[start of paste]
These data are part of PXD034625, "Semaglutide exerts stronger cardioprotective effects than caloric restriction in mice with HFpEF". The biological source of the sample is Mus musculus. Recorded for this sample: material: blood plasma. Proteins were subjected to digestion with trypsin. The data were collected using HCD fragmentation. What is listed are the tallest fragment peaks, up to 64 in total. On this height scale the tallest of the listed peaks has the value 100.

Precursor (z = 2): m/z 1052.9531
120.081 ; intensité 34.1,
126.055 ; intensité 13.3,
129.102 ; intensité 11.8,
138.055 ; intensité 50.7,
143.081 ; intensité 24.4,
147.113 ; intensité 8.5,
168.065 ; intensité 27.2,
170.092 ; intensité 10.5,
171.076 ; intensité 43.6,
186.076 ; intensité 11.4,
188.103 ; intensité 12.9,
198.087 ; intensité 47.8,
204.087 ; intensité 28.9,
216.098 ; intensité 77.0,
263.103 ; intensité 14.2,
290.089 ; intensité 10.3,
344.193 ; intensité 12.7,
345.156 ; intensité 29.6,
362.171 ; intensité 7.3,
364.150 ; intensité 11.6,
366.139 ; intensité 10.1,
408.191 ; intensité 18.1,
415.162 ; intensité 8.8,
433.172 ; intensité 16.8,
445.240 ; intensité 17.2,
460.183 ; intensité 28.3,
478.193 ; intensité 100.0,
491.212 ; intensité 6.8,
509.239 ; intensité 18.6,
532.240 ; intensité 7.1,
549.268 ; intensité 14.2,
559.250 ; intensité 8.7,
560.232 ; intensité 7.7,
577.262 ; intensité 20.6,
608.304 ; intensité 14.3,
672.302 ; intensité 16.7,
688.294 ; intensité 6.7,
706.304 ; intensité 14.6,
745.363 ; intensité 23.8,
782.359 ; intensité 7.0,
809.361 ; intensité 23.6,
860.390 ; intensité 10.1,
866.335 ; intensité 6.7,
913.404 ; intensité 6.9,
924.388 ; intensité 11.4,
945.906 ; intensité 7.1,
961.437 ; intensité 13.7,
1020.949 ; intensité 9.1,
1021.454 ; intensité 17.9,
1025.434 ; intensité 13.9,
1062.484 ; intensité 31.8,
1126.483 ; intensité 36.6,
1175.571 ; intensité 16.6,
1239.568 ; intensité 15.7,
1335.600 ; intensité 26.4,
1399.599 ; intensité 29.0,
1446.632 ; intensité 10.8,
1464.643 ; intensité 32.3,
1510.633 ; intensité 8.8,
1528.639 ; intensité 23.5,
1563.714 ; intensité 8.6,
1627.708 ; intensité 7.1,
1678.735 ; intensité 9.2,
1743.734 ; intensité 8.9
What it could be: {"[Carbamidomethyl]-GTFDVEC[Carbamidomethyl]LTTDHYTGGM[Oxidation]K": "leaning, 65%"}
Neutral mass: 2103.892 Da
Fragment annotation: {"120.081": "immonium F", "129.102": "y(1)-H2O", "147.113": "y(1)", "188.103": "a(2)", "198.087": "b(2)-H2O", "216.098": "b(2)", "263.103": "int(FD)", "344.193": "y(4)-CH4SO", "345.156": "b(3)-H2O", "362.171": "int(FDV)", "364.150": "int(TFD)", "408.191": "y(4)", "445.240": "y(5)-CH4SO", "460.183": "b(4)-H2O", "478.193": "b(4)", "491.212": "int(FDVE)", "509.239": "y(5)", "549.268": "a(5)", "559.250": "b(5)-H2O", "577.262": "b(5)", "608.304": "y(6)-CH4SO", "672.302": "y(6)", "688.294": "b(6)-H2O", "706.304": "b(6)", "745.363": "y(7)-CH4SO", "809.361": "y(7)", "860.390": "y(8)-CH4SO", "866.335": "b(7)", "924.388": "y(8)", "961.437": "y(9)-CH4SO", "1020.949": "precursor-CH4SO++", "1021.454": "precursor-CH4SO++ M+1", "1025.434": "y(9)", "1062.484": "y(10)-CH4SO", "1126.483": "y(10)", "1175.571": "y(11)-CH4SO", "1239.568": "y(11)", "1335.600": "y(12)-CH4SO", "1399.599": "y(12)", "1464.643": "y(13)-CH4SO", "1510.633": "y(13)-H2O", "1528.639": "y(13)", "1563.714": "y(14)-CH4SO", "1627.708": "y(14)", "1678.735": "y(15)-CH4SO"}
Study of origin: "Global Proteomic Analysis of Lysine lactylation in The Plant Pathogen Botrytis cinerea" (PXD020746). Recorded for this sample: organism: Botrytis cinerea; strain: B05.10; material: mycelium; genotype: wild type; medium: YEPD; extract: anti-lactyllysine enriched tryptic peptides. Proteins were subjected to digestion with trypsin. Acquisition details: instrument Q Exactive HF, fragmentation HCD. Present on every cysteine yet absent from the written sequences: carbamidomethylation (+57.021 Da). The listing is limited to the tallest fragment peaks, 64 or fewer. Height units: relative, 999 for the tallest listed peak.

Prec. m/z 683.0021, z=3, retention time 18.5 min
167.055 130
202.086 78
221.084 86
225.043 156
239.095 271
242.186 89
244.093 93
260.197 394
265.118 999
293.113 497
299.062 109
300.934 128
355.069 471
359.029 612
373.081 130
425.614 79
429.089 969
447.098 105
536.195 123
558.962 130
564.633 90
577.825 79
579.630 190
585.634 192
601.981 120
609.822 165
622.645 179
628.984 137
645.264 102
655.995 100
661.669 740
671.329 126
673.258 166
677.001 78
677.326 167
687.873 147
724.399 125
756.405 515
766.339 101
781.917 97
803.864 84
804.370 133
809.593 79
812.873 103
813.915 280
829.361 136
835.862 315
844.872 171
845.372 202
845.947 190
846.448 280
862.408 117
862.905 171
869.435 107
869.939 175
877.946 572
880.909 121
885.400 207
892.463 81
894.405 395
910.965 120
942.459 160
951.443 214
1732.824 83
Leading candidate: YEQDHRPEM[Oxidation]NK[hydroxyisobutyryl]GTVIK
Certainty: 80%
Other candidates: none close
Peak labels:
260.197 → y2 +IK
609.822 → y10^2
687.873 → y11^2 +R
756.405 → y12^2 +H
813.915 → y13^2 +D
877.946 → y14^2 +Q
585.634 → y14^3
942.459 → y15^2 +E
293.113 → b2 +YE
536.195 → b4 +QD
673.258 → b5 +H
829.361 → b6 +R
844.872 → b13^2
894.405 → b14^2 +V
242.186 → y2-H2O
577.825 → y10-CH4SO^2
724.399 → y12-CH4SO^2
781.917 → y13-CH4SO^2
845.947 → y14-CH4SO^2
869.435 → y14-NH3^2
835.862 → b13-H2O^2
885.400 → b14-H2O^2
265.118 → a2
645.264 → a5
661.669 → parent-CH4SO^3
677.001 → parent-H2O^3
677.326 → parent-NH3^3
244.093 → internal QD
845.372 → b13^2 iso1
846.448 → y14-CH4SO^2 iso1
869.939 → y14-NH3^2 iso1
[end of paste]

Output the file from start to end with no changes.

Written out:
These data are part of PXD034625, "Semaglutide exerts stronger cardioprotective effects than caloric restriction in mice with HFpEF". The biological source of the sample is Mus musculus. Recorded for this sample: material: blood plasma. Proteins were subjected to digestion with trypsin. The data were collected using HCD fragmentation. What is listed are the tallest fragment peaks, up to 64 in total. On this height scale the tallest of the listed peaks has the value 100.

Precursor (z = 2): m/z 1052.9531
120.081 ; intensité 34.1,
126.055 ; intensité 13.3,
129.102 ; intensité 11.8,
138.055 ; intensité 50.7,
143.081 ; intensité 24.4,
147.113 ; intensité 8.5,
168.065 ; intensité 27.2,
170.092 ; intensité 10.5,
171.076 ; intensité 43.6,
186.076 ; intensité 11.4,
188.103 ; intensité 12.9,
198.087 ; intensité 47.8,
204.087 ; intensité 28.9,
216.098 ; intensité 77.0,
263.103 ; intensité 14.2,
290.089 ; intensité 10.3,
344.193 ; intensité 12.7,
345.156 ; intensité 29.6,
362.171 ; intensité 7.3,
364.150 ; intensité 11.6,
366.139 ; intensité 10.1,
408.191 ; intensité 18.1,
415.162 ; intensité 8.8,
433.172 ; intensité 16.8,
445.240 ; intensité 17.2,
460.183 ; intensité 28.3,
478.193 ; intensité 100.0,
491.212 ; intensité 6.8,
509.239 ; intensité 18.6,
532.240 ; intensité 7.1,
549.268 ; intensité 14.2,
559.250 ; intensité 8.7,
560.232 ; intensité 7.7,
577.262 ; intensité 20.6,
608.304 ; intensité 14.3,
672.302 ; intensité 16.7,
688.294 ; intensité 6.7,
706.304 ; intensité 14.6,
745.363 ; intensité 23.8,
782.359 ; intensité 7.0,
809.361 ; intensité 23.6,
860.390 ; intensité 10.1,
866.335 ; intensité 6.7,
913.404 ; intensité 6.9,
924.388 ; intensité 11.4,
945.906 ; intensité 7.1,
961.437 ; intensité 13.7,
1020.949 ; intensité 9.1,
1021.454 ; intensité 17.9,
1025.434 ; intensité 13.9,
1062.484 ; intensité 31.8,
1126.483 ; intensité 36.6,
1175.571 ; intensité 16.6,
1239.568 ; intensité 15.7,
1335.600 ; intensité 26.4,
1399.599 ; intensité 29.0,
1446.632 ; intensité 10.8,
1464.643 ; intensité 32.3,
1510.633 ; intensité 8.8,
1528.639 ; intensité 23.5,
1563.714 ; intensité 8.6,
1627.708 ; intensité 7.1,
1678.735 ; intensité 9.2,
1743.734 ; intensité 8.9
What it could be: {"[Carbamidomethyl]-GTFDVEC[Carbamidomethyl]LTTDHYTGGM[Oxidation]K": "leaning, 65%"}
Neutral mass: 2103.892 Da
Fragment annotation: {"120.081": "immonium F", "129.102": "y(1)-H2O", "147.113": "y(1)", "188.103": "a(2)", "198.087": "b(2)-H2O", "216.098": "b(2)", "263.103": "int(FD)", "344.193": "y(4)-CH4SO", "345.156": "b(3)-H2O", "362.171": "int(FDV)", "364.150": "int(TFD)", "408.191": "y(4)", "445.240": "y(5)-CH4SO", "460.183": "b(4)-H2O", "478.193": "b(4)", "491.212": "int(FDVE)", "509.239": "y(5)", "549.268": "a(5)", "559.250": "b(5)-H2O", "577.262": "b(5)", "608.304": "y(6)-CH4SO", "672.302": "y(6)", "688.294": "b(6)-H2O", "706.304": "b(6)", "745.363": "y(7)-CH4SO", "809.361": "y(7)", "860.390": "y(8)-CH4SO", "866.335": "b(7)", "924.388": "y(8)", "961.437": "y(9)-CH4SO", "1020.949": "precursor-CH4SO++", "1021.454": "precursor-CH4SO++ M+1", "1025.434": "y(9)", "1062.484": "y(10)-CH4SO", "1126.483": "y(10)", "1175.571": "y(11)-CH4SO", "1239.568": "y(11)", "1335.600": "y(12)-CH4SO", "1399.599": "y(12)", "1464.643": "y(13)-CH4SO", "1510.633": "y(13)-H2O", "1528.639": "y(13)", "1563.714": "y(14)-CH4SO", "1627.708": "y(14)", "1678.735": "y(15)-CH4SO"}
Study of origin: "Global Proteomic Analysis of Lysine lactylation in The Plant Pathogen Botrytis cinerea" (PXD020746). Recorded for this sample: organism: Botrytis cinerea; strain: B05.10; material: mycelium; genotype: wild type; medium: YEPD; extract: anti-lactyllysine enriched tryptic peptides. Proteins were subjected to digestion with trypsin. Acquisition details: instrument Q Exactive HF, fragmentation HCD. Present on every cysteine yet absent from the written sequences: carbamidomethylation (+57.021 Da). The listing is limited to the tallest fragment peaks, 64 or fewer. Height units: relative, 999 for the tallest listed peak.

Prec. m/z 683.0021, z=3, retention time 18.5 min
167.055 130
202.086 78
221.084 86
225.043 156
239.095 271
242.186 89
244.093 93
260.197 394
265.118 999
293.113 497
299.062 109
300.934 128
355.069 471
359.029 612
373.081 130
425.614 79
429.089 969
447.098 105
536.195 123
558.962 130
564.633 90
577.825 79
579.630 190
585.634 192
601.981 120
609.822 165
622.645 179
628.984 137
645.264 102
655.995 100
661.669 740
671.329 126
673.258 166
677.001 78
677.326 167
687.873 147
724.399 125
756.405 515
766.339 101
781.917 97
803.864 84
804.370 133
809.593 79
812.873 103
813.915 280
829.361 136
835.862 315
844.872 171
845.372 202
845.947 190
846.448 280
862.408 117
862.905 171
869.435 107
869.939 175
877.946 572
880.909 121
885.400 207
892.463 81
894.405 395
910.965 120
942.459 160
951.443 214
1732.824 83
Leading candidate: YEQDHRPEM[Oxidation]NK[hydroxyisobutyryl]GTVIK
Certainty: 80%
Other candidates: none close
Peak labels:
260.197 → y2 +IK
609.822 → y10^2
687.873 → y11^2 +R
756.405 → y12^2 +H
813.915 → y13^2 +D
877.946 → y14^2 +Q
585.634 → y14^3
942.459 → y15^2 +E
293.113 → b2 +YE
536.195 → b4 +QD
673.258 → b5 +H
829.361 → b6 +R
844.872 → b13^2
894.405 → b14^2 +V
242.186 → y2-H2O
577.825 → y10-CH4SO^2
724.399 → y12-CH4SO^2
781.917 → y13-CH4SO^2
845.947 → y14-CH4SO^2
869.435 → y14-NH3^2
835.862 → b13-H2O^2
885.400 → b14-H2O^2
265.118 → a2
645.264 → a5
661.669 → parent-CH4SO^3
677.001 → parent-H2O^3
677.326 → parent-NH3^3
244.093 → internal QD
845.372 → b13^2 iso1
846.448 → y14-CH4SO^2 iso1
869.939 → y14-NH3^2 iso1